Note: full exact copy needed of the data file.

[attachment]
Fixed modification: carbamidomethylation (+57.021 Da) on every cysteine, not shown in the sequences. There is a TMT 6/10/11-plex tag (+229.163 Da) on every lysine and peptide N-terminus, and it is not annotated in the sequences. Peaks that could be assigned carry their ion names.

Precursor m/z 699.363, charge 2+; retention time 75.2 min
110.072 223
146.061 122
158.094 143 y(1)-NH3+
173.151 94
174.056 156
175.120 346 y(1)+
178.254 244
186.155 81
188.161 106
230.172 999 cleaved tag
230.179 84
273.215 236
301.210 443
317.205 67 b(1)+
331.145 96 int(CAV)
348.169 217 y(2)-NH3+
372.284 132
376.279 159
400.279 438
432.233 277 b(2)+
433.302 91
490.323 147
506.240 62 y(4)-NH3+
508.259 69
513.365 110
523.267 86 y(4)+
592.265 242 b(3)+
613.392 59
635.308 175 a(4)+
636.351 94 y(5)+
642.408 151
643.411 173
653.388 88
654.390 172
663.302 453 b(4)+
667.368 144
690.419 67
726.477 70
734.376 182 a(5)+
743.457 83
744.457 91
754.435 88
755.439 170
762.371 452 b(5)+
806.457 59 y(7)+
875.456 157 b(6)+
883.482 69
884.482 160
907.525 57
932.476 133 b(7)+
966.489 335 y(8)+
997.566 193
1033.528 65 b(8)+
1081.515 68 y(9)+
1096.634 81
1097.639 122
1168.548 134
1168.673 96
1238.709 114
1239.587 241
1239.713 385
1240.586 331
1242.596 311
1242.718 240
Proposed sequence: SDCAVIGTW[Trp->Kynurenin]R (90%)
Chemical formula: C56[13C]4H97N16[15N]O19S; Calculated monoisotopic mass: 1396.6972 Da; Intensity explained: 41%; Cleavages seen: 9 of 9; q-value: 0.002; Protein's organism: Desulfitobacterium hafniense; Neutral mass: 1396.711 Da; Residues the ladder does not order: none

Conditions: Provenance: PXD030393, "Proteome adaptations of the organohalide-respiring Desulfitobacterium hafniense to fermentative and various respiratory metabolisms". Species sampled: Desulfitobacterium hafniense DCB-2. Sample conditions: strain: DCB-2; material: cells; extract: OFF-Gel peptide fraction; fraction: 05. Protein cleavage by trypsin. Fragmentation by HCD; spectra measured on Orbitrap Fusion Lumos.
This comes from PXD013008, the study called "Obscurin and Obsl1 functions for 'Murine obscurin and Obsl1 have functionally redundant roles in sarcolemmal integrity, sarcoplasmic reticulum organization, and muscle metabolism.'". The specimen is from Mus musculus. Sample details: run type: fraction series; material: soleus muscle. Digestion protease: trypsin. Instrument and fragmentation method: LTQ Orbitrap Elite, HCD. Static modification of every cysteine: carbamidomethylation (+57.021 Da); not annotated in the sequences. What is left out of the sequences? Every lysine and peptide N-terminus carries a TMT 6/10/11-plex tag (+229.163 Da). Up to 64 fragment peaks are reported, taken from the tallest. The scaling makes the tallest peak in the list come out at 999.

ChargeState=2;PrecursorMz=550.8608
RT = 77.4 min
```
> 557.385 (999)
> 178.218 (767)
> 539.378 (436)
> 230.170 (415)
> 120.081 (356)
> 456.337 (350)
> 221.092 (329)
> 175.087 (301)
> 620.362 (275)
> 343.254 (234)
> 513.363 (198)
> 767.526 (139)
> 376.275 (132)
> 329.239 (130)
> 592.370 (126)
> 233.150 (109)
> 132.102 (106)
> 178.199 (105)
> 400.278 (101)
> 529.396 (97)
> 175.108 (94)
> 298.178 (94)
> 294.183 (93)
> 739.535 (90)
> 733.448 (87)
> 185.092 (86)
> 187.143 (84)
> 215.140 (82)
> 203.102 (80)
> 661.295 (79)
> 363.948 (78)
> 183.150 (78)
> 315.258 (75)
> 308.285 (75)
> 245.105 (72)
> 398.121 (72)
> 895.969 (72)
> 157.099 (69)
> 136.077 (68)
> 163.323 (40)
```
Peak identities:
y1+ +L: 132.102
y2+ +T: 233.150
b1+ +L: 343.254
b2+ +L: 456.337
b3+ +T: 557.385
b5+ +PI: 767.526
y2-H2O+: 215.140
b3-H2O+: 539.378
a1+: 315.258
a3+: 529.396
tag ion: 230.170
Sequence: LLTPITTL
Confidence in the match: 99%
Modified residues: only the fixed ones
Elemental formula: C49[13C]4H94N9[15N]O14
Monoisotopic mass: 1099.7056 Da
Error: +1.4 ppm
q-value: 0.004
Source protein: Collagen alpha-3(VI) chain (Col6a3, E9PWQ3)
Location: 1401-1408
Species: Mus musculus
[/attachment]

Fixed modification: carbamidomethylation (+57.021 Da) on every cysteine, not shown in the sequences. There is a TMT 6/10/11-plex tag (+229.163 Da) on every lysine and peptide N-terminus, and it is not annotated in the sequences. Peaks that could be assigned carry their ion names.

Precursor m/z 699.363, charge 2+; retention time 75.2 min
110.072 223
146.061 122
158.094 143 y(1)-NH3+
173.151 94
174.056 156
175.120 346 y(1)+
178.254 244
186.155 81
188.161 106
230.172 999 cleaved tag
230.179 84
273.215 236
301.210 443
317.205 67 b(1)+
331.145 96 int(CAV)
348.169 217 y(2)-NH3+
372.284 132
376.279 159
400.279 438
432.233 277 b(2)+
433.302 91
490.323 147
506.240 62 y(4)-NH3+
508.259 69
513.365 110
523.267 86 y(4)+
592.265 242 b(3)+
613.392 59
635.308 175 a(4)+
636.351 94 y(5)+
642.408 151
643.411 173
653.388 88
654.390 172
663.302 453 b(4)+
667.368 144
690.419 67
726.477 70
734.376 182 a(5)+
743.457 83
744.457 91
754.435 88
755.439 170
762.371 452 b(5)+
806.457 59 y(7)+
875.456 157 b(6)+
883.482 69
884.482 160
907.525 57
932.476 133 b(7)+
966.489 335 y(8)+
997.566 193
1033.528 65 b(8)+
1081.515 68 y(9)+
1096.634 81
1097.639 122
1168.548 134
1168.673 96
1238.709 114
1239.587 241
1239.713 385
1240.586 331
1242.596 311
1242.718 240
Proposed sequence: SDCAVIGTW[Trp->Kynurenin]R (90%)
Chemical formula: C56[13C]4H97N16[15N]O19S; Calculated monoisotopic mass: 1396.6972 Da; Intensity explained: 41%; Cleavages seen: 9 of 9; q-value: 0.002; Protein's organism: Desulfitobacterium hafniense; Neutral mass: 1396.711 Da; Residues the ladder does not order: none

Conditions: Provenance: PXD030393, "Proteome adaptations of the organohalide-respiring Desulfitobacterium hafniense to fermentative and various respiratory metabolisms". Species sampled: Desulfitobacterium hafniense DCB-2. Sample conditions: strain: DCB-2; material: cells; extract: OFF-Gel peptide fraction; fraction: 05. Protein cleavage by trypsin. Fragmentation by HCD; spectra measured on Orbitrap Fusion Lumos.
This comes from PXD013008, the study called "Obscurin and Obsl1 functions for 'Murine obscurin and Obsl1 have functionally redundant roles in sarcolemmal integrity, sarcoplasmic reticulum organization, and muscle metabolism.'". The specimen is from Mus musculus. Sample details: run type: fraction series; material: soleus muscle. Digestion protease: trypsin. Instrument and fragmentation method: LTQ Orbitrap Elite, HCD. Static modification of every cysteine: carbamidomethylation (+57.021 Da); not annotated in the sequences. What is left out of the sequences? Every lysine and peptide N-terminus carries a TMT 6/10/11-plex tag (+229.163 Da). Up to 64 fragment peaks are reported, taken from the tallest. The scaling makes the tallest peak in the list come out at 999.

ChargeState=2;PrecursorMz=550.8608
RT = 77.4 min
```
> 557.385 (999)
> 178.218 (767)
> 539.378 (436)
> 230.170 (415)
> 120.081 (356)
> 456.337 (350)
> 221.092 (329)
> 175.087 (301)
> 620.362 (275)
> 343.254 (234)
> 513.363 (198)
> 767.526 (139)
> 376.275 (132)
> 329.239 (130)
> 592.370 (126)
> 233.150 (109)
> 132.102 (106)
> 178.199 (105)
> 400.278 (101)
> 529.396 (97)
> 175.108 (94)
> 298.178 (94)
> 294.183 (93)
> 739.535 (90)
> 733.448 (87)
> 185.092 (86)
> 187.143 (84)
> 215.140 (82)
> 203.102 (80)
> 661.295 (79)
> 363.948 (78)
> 183.150 (78)
> 315.258 (75)
> 308.285 (75)
> 245.105 (72)
> 398.121 (72)
> 895.969 (72)
> 157.099 (69)
> 136.077 (68)
> 163.323 (40)
```
Peak identities:
y1+ +L: 132.102
y2+ +T: 233.150
b1+ +L: 343.254
b2+ +L: 456.337
b3+ +T: 557.385
b5+ +PI: 767.526
y2-H2O+: 215.140
b3-H2O+: 539.378
a1+: 315.258
a3+: 529.396
tag ion: 230.170
Sequence: LLTPITTL
Confidence in the match: 99%
Modified residues: only the fixed ones
Elemental formula: C49[13C]4H94N9[15N]O14
Monoisotopic mass: 1099.7056 Da
Error: +1.4 ppm
q-value: 0.004
Source protein: Collagen alpha-3(VI) chain (Col6a3, E9PWQ3)
Location: 1401-1408
Species: Mus musculus